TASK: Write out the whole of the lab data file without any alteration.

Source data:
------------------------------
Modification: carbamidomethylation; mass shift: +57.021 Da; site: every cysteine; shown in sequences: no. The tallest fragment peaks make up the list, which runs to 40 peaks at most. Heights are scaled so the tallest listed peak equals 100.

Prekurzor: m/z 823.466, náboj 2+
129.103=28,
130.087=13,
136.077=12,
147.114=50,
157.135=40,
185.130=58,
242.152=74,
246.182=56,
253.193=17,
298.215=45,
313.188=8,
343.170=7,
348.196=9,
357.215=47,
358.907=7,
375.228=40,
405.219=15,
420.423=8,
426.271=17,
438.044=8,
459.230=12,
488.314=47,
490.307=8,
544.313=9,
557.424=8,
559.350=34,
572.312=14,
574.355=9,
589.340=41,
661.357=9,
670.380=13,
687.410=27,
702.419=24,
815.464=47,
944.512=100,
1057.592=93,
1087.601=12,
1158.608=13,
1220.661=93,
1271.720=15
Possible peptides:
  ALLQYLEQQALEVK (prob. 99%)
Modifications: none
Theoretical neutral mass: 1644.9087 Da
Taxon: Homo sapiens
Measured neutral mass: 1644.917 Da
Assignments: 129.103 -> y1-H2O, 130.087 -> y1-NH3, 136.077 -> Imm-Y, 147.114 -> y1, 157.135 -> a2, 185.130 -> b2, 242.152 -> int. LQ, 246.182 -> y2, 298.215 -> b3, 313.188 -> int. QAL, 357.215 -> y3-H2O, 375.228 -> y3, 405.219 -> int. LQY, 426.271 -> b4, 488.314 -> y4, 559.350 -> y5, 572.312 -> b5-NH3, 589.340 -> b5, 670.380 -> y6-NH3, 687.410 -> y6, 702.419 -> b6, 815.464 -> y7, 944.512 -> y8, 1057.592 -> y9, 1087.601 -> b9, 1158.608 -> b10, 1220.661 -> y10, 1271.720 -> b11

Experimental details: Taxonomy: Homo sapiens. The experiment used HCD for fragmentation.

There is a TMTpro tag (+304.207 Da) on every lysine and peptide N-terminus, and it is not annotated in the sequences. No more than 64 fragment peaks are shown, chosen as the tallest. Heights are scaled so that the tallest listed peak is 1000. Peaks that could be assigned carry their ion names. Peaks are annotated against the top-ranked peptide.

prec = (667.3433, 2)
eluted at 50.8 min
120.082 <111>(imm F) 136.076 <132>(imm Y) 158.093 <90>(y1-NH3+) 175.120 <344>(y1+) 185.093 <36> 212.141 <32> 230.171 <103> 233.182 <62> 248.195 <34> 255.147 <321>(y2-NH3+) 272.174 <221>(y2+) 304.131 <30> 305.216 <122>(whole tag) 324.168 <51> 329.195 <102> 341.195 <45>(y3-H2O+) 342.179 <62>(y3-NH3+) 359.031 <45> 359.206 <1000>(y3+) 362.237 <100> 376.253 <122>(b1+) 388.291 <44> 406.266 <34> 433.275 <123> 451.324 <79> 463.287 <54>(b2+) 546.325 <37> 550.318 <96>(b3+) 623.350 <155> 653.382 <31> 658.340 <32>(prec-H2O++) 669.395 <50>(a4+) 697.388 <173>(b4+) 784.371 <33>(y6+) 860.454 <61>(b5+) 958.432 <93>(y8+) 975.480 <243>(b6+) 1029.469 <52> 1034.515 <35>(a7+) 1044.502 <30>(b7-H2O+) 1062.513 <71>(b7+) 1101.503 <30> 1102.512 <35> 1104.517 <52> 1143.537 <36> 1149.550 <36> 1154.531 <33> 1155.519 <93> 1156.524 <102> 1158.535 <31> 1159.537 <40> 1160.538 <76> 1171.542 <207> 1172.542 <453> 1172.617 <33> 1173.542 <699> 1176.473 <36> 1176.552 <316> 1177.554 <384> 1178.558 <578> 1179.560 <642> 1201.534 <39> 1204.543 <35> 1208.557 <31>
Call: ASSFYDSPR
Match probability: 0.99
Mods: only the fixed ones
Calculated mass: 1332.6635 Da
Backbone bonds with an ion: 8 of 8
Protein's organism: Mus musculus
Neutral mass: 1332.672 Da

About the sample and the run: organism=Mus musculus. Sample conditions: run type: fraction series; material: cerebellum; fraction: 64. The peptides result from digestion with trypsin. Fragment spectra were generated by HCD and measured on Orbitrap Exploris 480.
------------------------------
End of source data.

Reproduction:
Modification: carbamidomethylation; mass shift: +57.021 Da; site: every cysteine; shown in sequences: no. The tallest fragment peaks make up the list, which runs to 40 peaks at most. Heights are scaled so the tallest listed peak equals 100.

Prekurzor: m/z 823.466, náboj 2+
129.103=28,
130.087=13,
136.077=12,
147.114=50,
157.135=40,
185.130=58,
242.152=74,
246.182=56,
253.193=17,
298.215=45,
313.188=8,
343.170=7,
348.196=9,
357.215=47,
358.907=7,
375.228=40,
405.219=15,
420.423=8,
426.271=17,
438.044=8,
459.230=12,
488.314=47,
490.307=8,
544.313=9,
557.424=8,
559.350=34,
572.312=14,
574.355=9,
589.340=41,
661.357=9,
670.380=13,
687.410=27,
702.419=24,
815.464=47,
944.512=100,
1057.592=93,
1087.601=12,
1158.608=13,
1220.661=93,
1271.720=15
Possible peptides:
  ALLQYLEQQALEVK (prob. 99%)
Modifications: none
Theoretical neutral mass: 1644.9087 Da
Taxon: Homo sapiens
Measured neutral mass: 1644.917 Da
Assignments: 129.103 -> y1-H2O, 130.087 -> y1-NH3, 136.077 -> Imm-Y, 147.114 -> y1, 157.135 -> a2, 185.130 -> b2, 242.152 -> int. LQ, 246.182 -> y2, 298.215 -> b3, 313.188 -> int. QAL, 357.215 -> y3-H2O, 375.228 -> y3, 405.219 -> int. LQY, 426.271 -> b4, 488.314 -> y4, 559.350 -> y5, 572.312 -> b5-NH3, 589.340 -> b5, 670.380 -> y6-NH3, 687.410 -> y6, 702.419 -> b6, 815.464 -> y7, 944.512 -> y8, 1057.592 -> y9, 1087.601 -> b9, 1158.608 -> b10, 1220.661 -> y10, 1271.720 -> b11

Experimental details: Taxonomy: Homo sapiens. The experiment used HCD for fragmentation.

There is a TMTpro tag (+304.207 Da) on every lysine and peptide N-terminus, and it is not annotated in the sequences. No more than 64 fragment peaks are shown, chosen as the tallest. Heights are scaled so that the tallest listed peak is 1000. Peaks that could be assigned carry their ion names. Peaks are annotated against the top-ranked peptide.

prec = (667.3433, 2)
eluted at 50.8 min
120.082 <111>(imm F) 136.076 <132>(imm Y) 158.093 <90>(y1-NH3+) 175.120 <344>(y1+) 185.093 <36> 212.141 <32> 230.171 <103> 233.182 <62> 248.195 <34> 255.147 <321>(y2-NH3+) 272.174 <221>(y2+) 304.131 <30> 305.216 <122>(whole tag) 324.168 <51> 329.195 <102> 341.195 <45>(y3-H2O+) 342.179 <62>(y3-NH3+) 359.031 <45> 359.206 <1000>(y3+) 362.237 <100> 376.253 <122>(b1+) 388.291 <44> 406.266 <34> 433.275 <123> 451.324 <79> 463.287 <54>(b2+) 546.325 <37> 550.318 <96>(b3+) 623.350 <155> 653.382 <31> 658.340 <32>(prec-H2O++) 669.395 <50>(a4+) 697.388 <173>(b4+) 784.371 <33>(y6+) 860.454 <61>(b5+) 958.432 <93>(y8+) 975.480 <243>(b6+) 1029.469 <52> 1034.515 <35>(a7+) 1044.502 <30>(b7-H2O+) 1062.513 <71>(b7+) 1101.503 <30> 1102.512 <35> 1104.517 <52> 1143.537 <36> 1149.550 <36> 1154.531 <33> 1155.519 <93> 1156.524 <102> 1158.535 <31> 1159.537 <40> 1160.538 <76> 1171.542 <207> 1172.542 <453> 1172.617 <33> 1173.542 <699> 1176.473 <36> 1176.552 <316> 1177.554 <384> 1178.558 <578> 1179.560 <642> 1201.534 <39> 1204.543 <35> 1208.557 <31>
Call: ASSFYDSPR
Match probability: 0.99
Mods: only the fixed ones
Calculated mass: 1332.6635 Da
Backbone bonds with an ion: 8 of 8
Protein's organism: Mus musculus
Neutral mass: 1332.672 Da

About the sample and the run: organism=Mus musculus. Sample conditions: run type: fraction series; material: cerebellum; fraction: 64. The peptides result from digestion with trypsin. Fragment spectra were generated by HCD and measured on Orbitrap Exploris 480.